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Mild Mannered Reviews - Regular Superman Comics

Action Comics #828

Action Comics #828

Scheduled to arrive in stores: June 8, 2005

Cover date: August 2005

Writer: Gail Simone
Penciller: John Byrne
Inker: Nelson

"Strange Attractors" - Part Two: "Positive Reinforcement"

Neal Bailey Reviewed by: Neal Bailey

Click to enlarge

Superman and Dr. Polaris continue to face off, with Polaris thinking he is another personality, a scantily clad woman named Repulse.

Jimmy takes a reporter named Schuman and tries to get to the scene.

Lois, meanwhile, exposes a congressman who embezzles funds from children.

Jimmy arrives and starts to climb the tower. Schuman berates him endlessly.

Polaris starts to snap the cables to the bridge, and fires them off at Superman (as Repulse). He (she) takes a car and slams it into Superman as the bridge begins to weaken.

The congressman threatens Lois with suit, but Lois laughs it off.

Jimmy hits the construct Repulse creates with a bat. Superman pushes the construct off the bridge and tells Jimmy to run.

Superman prompts Polaris to remember who Repulse is. Polaris remembers his little sister, who treated him like garbage.

Black Adam and Zoom arrive for Polaris. Superman is about to stop them when Black Adam points out that the bridge is about to collapse.

Superman stops the bridge from collapsing. Black Adam helps him save the people. Superman asks him why he's working with Polaris. Adam says he has his reasons, and leaves, after telling Superman that a confrontation is coming.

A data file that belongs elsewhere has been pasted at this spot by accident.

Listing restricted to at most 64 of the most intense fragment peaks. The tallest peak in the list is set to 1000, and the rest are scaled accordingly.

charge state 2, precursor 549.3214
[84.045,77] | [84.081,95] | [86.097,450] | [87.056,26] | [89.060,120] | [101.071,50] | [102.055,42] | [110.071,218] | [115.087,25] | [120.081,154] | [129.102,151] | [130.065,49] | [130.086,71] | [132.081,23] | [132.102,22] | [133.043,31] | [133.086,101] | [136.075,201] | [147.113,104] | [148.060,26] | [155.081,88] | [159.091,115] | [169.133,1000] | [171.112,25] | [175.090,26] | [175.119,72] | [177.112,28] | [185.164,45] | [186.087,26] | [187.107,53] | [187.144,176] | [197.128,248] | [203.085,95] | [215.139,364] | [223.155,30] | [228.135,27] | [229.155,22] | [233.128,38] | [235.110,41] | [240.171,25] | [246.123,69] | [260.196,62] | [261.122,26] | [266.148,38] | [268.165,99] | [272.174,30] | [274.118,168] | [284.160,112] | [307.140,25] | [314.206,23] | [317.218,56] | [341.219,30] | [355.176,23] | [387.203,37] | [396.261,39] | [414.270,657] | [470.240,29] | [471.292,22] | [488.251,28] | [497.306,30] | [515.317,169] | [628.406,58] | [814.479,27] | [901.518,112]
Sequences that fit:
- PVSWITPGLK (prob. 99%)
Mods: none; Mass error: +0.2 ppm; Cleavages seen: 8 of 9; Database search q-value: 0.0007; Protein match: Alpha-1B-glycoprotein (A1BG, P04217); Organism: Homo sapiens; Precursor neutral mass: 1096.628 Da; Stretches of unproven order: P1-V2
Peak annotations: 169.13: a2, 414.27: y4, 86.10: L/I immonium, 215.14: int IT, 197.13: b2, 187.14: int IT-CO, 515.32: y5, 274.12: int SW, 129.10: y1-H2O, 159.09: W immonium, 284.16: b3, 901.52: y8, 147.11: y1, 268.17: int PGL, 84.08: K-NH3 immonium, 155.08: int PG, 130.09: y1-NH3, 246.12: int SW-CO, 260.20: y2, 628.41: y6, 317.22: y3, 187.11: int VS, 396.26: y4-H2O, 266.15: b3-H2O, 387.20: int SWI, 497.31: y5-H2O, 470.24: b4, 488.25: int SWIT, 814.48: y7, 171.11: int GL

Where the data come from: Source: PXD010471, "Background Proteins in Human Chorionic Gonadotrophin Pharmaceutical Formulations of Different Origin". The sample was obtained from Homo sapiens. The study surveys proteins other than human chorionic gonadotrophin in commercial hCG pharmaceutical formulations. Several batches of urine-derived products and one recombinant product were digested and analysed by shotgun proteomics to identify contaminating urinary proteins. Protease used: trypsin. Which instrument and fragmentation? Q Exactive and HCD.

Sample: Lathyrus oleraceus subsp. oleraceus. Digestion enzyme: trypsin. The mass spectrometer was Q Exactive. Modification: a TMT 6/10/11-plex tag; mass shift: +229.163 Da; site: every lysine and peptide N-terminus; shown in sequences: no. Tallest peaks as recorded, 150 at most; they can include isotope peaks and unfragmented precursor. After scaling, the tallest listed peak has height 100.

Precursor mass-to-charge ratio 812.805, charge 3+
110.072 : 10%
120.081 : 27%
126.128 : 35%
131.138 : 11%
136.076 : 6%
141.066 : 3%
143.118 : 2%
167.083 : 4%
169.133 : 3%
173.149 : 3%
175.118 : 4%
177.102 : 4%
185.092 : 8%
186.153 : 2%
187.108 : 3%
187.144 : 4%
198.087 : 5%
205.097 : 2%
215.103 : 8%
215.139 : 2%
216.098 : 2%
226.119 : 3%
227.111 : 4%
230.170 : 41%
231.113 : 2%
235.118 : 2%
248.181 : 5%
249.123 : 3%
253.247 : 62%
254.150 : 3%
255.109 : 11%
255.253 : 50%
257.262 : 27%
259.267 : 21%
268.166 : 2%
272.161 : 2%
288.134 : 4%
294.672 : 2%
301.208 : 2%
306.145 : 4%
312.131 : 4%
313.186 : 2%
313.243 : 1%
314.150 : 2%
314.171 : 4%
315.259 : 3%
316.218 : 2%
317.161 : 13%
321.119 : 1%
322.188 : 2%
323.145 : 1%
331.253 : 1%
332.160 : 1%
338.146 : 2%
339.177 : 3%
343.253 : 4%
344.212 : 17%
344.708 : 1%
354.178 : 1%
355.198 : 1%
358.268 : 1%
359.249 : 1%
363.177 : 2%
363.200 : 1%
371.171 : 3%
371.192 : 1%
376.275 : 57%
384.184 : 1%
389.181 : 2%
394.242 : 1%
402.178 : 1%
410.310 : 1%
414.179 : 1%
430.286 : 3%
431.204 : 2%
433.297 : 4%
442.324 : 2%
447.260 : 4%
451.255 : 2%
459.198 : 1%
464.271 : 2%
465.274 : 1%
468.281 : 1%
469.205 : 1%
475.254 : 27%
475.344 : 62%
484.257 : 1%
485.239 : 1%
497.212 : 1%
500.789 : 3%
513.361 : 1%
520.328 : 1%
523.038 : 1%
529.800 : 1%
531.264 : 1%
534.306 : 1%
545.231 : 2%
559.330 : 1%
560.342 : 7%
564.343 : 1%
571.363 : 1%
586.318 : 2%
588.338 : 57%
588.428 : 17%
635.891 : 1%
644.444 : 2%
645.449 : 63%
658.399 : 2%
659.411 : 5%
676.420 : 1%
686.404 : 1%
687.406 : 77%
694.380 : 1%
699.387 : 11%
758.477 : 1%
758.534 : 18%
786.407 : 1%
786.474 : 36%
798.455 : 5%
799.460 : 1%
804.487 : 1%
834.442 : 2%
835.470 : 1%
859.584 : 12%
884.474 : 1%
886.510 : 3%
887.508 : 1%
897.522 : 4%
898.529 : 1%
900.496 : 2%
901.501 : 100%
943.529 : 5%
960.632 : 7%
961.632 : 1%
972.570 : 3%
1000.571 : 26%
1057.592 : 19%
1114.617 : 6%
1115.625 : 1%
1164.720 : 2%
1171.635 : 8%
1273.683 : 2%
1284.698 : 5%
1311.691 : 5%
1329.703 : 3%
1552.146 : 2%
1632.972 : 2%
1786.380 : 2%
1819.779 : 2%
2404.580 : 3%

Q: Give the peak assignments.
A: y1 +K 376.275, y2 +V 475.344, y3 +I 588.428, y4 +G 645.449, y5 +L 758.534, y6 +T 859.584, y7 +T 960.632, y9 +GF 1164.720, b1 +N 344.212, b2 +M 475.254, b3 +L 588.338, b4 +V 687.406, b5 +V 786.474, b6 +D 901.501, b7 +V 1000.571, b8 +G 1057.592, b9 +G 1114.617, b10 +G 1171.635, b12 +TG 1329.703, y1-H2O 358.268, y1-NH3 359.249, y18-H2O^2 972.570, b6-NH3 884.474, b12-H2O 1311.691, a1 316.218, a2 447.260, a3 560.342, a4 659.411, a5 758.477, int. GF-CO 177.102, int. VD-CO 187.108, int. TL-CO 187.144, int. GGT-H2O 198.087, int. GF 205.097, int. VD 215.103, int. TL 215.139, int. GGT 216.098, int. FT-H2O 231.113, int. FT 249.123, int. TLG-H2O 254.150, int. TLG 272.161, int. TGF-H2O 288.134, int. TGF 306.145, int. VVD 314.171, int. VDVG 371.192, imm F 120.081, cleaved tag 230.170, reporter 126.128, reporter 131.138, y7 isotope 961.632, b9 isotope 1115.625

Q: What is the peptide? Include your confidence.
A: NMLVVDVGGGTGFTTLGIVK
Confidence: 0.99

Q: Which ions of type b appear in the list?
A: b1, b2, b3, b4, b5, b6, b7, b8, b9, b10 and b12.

Jimmy realizes that he's forgotten to take any pictures. Schuman's car is demolished.

Lois peeks in on Superman's story on the tribe he visited from the last issue. He references Kobe Asuru.

Superman arrives at the Kent apartment and tells Lois he wants to take a walk with her.

They walk along the Great Wall of China, talking about the neverending battle. Lois asks him why he reasoned with Polaris instead of just stopping him, and Superman explains that it's because Polaris was sick. Lois asks if he'll ever be Batman. Superman says no.

2Story - 2: This was, at its core, just another villain comes to town story. Now, I will qualify that. It had things that we haven't seen in a long time that I've been desperate to see. Jimmy acting like Jimmy, Lois doing her reporter thing.

But seeing them in motion without any originality is NOT what I was looking for. I'm looking for Lois and Jimmy doing their thing in a new way. Is that possible? Am I being too picky or just seeking impossible perfection? I don't think so. Rucka has Jimmy doing his thing in a new way. He has Lois doing her thing in a new way. He needs more Perry sometimes, but my point is, there are ways to bring back those classic things that have been so absent from Superman without resorting to a cheesy, what seems to be aimed at children, style plot.

Polaris was a wash. There's no reason this had to take two issues, other than stretching out the big reveal of Repulse, and once we knew it was Polaris, why take an issue of throwing cars, tearing down bridges, and doing the things we've seen a hundred times just one more time? Where's the originality here?

There's also the fact that Repulse, as a character, as opposed to being villainous and threatening is just kind of childish and annoying, especially in her dialogue.

Black Adam's intrigue was well put, as were the scenes at the end with Lois and Clark. I respected and enjoyed those.